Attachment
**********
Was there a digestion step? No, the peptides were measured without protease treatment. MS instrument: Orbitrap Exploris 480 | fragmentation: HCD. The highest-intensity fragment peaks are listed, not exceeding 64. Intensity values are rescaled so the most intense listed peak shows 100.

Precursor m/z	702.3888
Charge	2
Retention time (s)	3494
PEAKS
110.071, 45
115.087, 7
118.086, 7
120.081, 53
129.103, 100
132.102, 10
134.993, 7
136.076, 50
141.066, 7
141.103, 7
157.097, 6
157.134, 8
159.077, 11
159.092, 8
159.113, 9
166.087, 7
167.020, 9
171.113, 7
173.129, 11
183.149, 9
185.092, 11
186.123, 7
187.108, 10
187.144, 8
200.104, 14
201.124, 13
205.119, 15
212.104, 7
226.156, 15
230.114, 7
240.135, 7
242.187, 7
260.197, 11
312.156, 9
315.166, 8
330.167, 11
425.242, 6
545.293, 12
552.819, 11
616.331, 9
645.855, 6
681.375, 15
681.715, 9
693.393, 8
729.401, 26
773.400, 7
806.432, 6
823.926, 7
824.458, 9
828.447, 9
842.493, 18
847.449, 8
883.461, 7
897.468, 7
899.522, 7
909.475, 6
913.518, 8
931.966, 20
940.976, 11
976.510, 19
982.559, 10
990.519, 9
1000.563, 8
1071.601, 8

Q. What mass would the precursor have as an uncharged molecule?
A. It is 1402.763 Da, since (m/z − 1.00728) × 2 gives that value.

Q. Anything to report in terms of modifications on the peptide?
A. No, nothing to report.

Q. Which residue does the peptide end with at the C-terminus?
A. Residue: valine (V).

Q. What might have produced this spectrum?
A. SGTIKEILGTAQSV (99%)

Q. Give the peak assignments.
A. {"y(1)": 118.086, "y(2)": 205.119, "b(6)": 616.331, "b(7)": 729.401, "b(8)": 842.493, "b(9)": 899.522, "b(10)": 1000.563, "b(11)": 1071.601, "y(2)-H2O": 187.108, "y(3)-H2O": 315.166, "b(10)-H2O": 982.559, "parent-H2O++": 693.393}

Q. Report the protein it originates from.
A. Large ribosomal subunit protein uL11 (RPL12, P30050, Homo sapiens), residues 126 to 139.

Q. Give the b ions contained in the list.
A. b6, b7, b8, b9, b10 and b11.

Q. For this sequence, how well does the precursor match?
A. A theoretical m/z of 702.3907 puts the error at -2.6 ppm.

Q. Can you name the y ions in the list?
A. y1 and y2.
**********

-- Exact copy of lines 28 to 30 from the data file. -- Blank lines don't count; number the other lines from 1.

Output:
187.108, 10
187.144, 8
200.104, 14